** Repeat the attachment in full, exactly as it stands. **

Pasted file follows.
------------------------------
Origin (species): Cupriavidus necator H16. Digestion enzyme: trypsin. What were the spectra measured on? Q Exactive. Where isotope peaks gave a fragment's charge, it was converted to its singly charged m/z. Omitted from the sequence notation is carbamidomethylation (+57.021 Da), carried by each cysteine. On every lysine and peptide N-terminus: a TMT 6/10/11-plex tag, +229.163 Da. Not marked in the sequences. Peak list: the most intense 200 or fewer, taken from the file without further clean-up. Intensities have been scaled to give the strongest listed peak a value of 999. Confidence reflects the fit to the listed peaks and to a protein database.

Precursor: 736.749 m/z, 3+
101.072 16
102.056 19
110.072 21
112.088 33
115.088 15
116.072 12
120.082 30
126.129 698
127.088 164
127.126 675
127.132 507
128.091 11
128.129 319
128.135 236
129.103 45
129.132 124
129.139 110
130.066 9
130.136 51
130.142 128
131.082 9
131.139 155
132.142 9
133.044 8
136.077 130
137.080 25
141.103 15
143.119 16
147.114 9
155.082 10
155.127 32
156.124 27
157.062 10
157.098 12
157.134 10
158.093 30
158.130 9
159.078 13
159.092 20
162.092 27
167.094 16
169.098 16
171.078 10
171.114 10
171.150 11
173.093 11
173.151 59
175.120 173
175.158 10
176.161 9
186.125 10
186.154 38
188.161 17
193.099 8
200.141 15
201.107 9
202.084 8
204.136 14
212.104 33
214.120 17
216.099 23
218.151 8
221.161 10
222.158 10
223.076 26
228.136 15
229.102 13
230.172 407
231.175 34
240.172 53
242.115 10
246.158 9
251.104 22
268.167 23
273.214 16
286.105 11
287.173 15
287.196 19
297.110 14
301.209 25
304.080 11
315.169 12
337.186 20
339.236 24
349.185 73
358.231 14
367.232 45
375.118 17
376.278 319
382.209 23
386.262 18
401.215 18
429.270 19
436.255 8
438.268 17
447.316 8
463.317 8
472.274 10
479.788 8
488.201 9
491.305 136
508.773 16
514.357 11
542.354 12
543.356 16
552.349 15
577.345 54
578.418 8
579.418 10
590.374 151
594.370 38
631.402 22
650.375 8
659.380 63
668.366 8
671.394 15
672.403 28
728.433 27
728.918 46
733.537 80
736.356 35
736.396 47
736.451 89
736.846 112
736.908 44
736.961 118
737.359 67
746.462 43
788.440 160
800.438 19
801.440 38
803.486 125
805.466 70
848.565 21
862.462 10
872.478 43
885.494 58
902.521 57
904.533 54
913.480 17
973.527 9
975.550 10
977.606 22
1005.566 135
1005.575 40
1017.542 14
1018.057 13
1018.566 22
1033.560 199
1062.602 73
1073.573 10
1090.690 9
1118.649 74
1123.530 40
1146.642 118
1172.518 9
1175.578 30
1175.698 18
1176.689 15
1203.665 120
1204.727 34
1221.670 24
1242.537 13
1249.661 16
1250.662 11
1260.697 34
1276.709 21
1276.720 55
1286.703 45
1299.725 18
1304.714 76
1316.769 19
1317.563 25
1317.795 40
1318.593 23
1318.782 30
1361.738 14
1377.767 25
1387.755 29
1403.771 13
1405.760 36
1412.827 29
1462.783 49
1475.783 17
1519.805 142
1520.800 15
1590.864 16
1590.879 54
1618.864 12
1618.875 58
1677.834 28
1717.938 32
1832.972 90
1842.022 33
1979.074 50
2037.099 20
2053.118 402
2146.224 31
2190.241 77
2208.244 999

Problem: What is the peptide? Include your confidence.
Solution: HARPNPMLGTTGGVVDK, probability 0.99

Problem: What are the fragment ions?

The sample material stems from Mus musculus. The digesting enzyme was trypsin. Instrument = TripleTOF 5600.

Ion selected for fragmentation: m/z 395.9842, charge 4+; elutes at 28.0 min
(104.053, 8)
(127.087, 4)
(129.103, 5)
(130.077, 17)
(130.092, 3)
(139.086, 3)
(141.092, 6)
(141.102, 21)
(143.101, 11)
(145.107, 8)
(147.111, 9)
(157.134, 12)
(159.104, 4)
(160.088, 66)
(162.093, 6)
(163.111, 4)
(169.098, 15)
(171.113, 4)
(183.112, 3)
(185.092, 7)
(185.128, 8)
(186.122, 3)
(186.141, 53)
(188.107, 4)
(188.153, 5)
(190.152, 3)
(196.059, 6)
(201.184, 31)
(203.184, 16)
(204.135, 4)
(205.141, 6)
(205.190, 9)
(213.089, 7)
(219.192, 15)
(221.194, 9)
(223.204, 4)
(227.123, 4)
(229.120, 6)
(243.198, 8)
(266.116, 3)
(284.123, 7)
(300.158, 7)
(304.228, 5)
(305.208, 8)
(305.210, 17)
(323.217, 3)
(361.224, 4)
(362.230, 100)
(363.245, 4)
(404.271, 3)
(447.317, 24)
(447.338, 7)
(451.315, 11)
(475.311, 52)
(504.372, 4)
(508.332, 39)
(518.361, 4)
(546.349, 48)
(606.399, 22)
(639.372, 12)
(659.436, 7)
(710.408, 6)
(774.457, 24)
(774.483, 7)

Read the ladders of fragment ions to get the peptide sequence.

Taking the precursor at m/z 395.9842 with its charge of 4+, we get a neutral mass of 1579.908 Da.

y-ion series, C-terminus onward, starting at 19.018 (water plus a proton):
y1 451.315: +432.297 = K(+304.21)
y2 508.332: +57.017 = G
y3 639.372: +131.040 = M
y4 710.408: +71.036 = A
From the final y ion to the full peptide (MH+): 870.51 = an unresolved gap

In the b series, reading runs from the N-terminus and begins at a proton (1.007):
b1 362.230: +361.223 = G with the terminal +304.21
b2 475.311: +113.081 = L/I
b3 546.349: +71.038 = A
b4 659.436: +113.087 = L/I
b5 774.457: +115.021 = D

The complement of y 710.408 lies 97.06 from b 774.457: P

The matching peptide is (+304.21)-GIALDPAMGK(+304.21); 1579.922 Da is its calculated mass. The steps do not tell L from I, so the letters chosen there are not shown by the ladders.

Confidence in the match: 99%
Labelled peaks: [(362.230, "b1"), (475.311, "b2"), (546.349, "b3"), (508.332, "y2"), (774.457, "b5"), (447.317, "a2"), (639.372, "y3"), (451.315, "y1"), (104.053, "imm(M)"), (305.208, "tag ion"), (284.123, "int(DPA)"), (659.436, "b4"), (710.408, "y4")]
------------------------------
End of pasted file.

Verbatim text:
Origin (species): Cupriavidus necator H16. Digestion enzyme: trypsin. What were the spectra measured on? Q Exactive. Where isotope peaks gave a fragment's charge, it was converted to its singly charged m/z. Omitted from the sequence notation is carbamidomethylation (+57.021 Da), carried by each cysteine. On every lysine and peptide N-terminus: a TMT 6/10/11-plex tag, +229.163 Da. Not marked in the sequences. Peak list: the most intense 200 or fewer, taken from the file without further clean-up. Intensities have been scaled to give the strongest listed peak a value of 999. Confidence reflects the fit to the listed peaks and to a protein database.

Precursor: 736.749 m/z, 3+
101.072 16
102.056 19
110.072 21
112.088 33
115.088 15
116.072 12
120.082 30
126.129 698
127.088 164
127.126 675
127.132 507
128.091 11
128.129 319
128.135 236
129.103 45
129.132 124
129.139 110
130.066 9
130.136 51
130.142 128
131.082 9
131.139 155
132.142 9
133.044 8
136.077 130
137.080 25
141.103 15
143.119 16
147.114 9
155.082 10
155.127 32
156.124 27
157.062 10
157.098 12
157.134 10
158.093 30
158.130 9
159.078 13
159.092 20
162.092 27
167.094 16
169.098 16
171.078 10
171.114 10
171.150 11
173.093 11
173.151 59
175.120 173
175.158 10
176.161 9
186.125 10
186.154 38
188.161 17
193.099 8
200.141 15
201.107 9
202.084 8
204.136 14
212.104 33
214.120 17
216.099 23
218.151 8
221.161 10
222.158 10
223.076 26
228.136 15
229.102 13
230.172 407
231.175 34
240.172 53
242.115 10
246.158 9
251.104 22
268.167 23
273.214 16
286.105 11
287.173 15
287.196 19
297.110 14
301.209 25
304.080 11
315.169 12
337.186 20
339.236 24
349.185 73
358.231 14
367.232 45
375.118 17
376.278 319
382.209 23
386.262 18
401.215 18
429.270 19
436.255 8
438.268 17
447.316 8
463.317 8
472.274 10
479.788 8
488.201 9
491.305 136
508.773 16
514.357 11
542.354 12
543.356 16
552.349 15
577.345 54
578.418 8
579.418 10
590.374 151
594.370 38
631.402 22
650.375 8
659.380 63
668.366 8
671.394 15
672.403 28
728.433 27
728.918 46
733.537 80
736.356 35
736.396 47
736.451 89
736.846 112
736.908 44
736.961 118
737.359 67
746.462 43
788.440 160
800.438 19
801.440 38
803.486 125
805.466 70
848.565 21
862.462 10
872.478 43
885.494 58
902.521 57
904.533 54
913.480 17
973.527 9
975.550 10
977.606 22
1005.566 135
1005.575 40
1017.542 14
1018.057 13
1018.566 22
1033.560 199
1062.602 73
1073.573 10
1090.690 9
1118.649 74
1123.530 40
1146.642 118
1172.518 9
1175.578 30
1175.698 18
1176.689 15
1203.665 120
1204.727 34
1221.670 24
1242.537 13
1249.661 16
1250.662 11
1260.697 34
1276.709 21
1276.720 55
1286.703 45
1299.725 18
1304.714 76
1316.769 19
1317.563 25
1317.795 40
1318.593 23
1318.782 30
1361.738 14
1377.767 25
1387.755 29
1403.771 13
1405.760 36
1412.827 29
1462.783 49
1475.783 17
1519.805 142
1520.800 15
1590.864 16
1590.879 54
1618.864 12
1618.875 58
1677.834 28
1717.938 32
1832.972 90
1842.022 33
1979.074 50
2037.099 20
2053.118 402
2146.224 31
2190.241 77
2208.244 999

Problem: What is the peptide? Include your confidence.
Solution: HARPNPMLGTTGGVVDK, probability 0.99

Problem: What are the fragment ions?

The sample material stems from Mus musculus. The digesting enzyme was trypsin. Instrument = TripleTOF 5600.

Ion selected for fragmentation: m/z 395.9842, charge 4+; elutes at 28.0 min
(104.053, 8)
(127.087, 4)
(129.103, 5)
(130.077, 17)
(130.092, 3)
(139.086, 3)
(141.092, 6)
(141.102, 21)
(143.101, 11)
(145.107, 8)
(147.111, 9)
(157.134, 12)
(159.104, 4)
(160.088, 66)
(162.093, 6)
(163.111, 4)
(169.098, 15)
(171.113, 4)
(183.112, 3)
(185.092, 7)
(185.128, 8)
(186.122, 3)
(186.141, 53)
(188.107, 4)
(188.153, 5)
(190.152, 3)
(196.059, 6)
(201.184, 31)
(203.184, 16)
(204.135, 4)
(205.141, 6)
(205.190, 9)
(213.089, 7)
(219.192, 15)
(221.194, 9)
(223.204, 4)
(227.123, 4)
(229.120, 6)
(243.198, 8)
(266.116, 3)
(284.123, 7)
(300.158, 7)
(304.228, 5)
(305.208, 8)
(305.210, 17)
(323.217, 3)
(361.224, 4)
(362.230, 100)
(363.245, 4)
(404.271, 3)
(447.317, 24)
(447.338, 7)
(451.315, 11)
(475.311, 52)
(504.372, 4)
(508.332, 39)
(518.361, 4)
(546.349, 48)
(606.399, 22)
(639.372, 12)
(659.436, 7)
(710.408, 6)
(774.457, 24)
(774.483, 7)

Read the ladders of fragment ions to get the peptide sequence.

Taking the precursor at m/z 395.9842 with its charge of 4+, we get a neutral mass of 1579.908 Da.

y-ion series, C-terminus onward, starting at 19.018 (water plus a proton):
y1 451.315: +432.297 = K(+304.21)
y2 508.332: +57.017 = G
y3 639.372: +131.040 = M
y4 710.408: +71.036 = A
From the final y ion to the full peptide (MH+): 870.51 = an unresolved gap

In the b series, reading runs from the N-terminus and begins at a proton (1.007):
b1 362.230: +361.223 = G with the terminal +304.21
b2 475.311: +113.081 = L/I
b3 546.349: +71.038 = A
b4 659.436: +113.087 = L/I
b5 774.457: +115.021 = D

The complement of y 710.408 lies 97.06 from b 774.457: P

The matching peptide is (+304.21)-GIALDPAMGK(+304.21); 1579.922 Da is its calculated mass. The steps do not tell L from I, so the letters chosen there are not shown by the ladders.

Confidence in the match: 99%
Labelled peaks: [(362.230, "b1"), (475.311, "b2"), (546.349, "b3"), (508.332, "y2"), (774.457, "b5"), (447.317, "a2"), (639.372, "y3"), (451.315, "y1"), (104.053, "imm(M)"), (305.208, "tag ion"), (284.123, "int(DPA)"), (659.436, "b4"), (710.408, "y4")]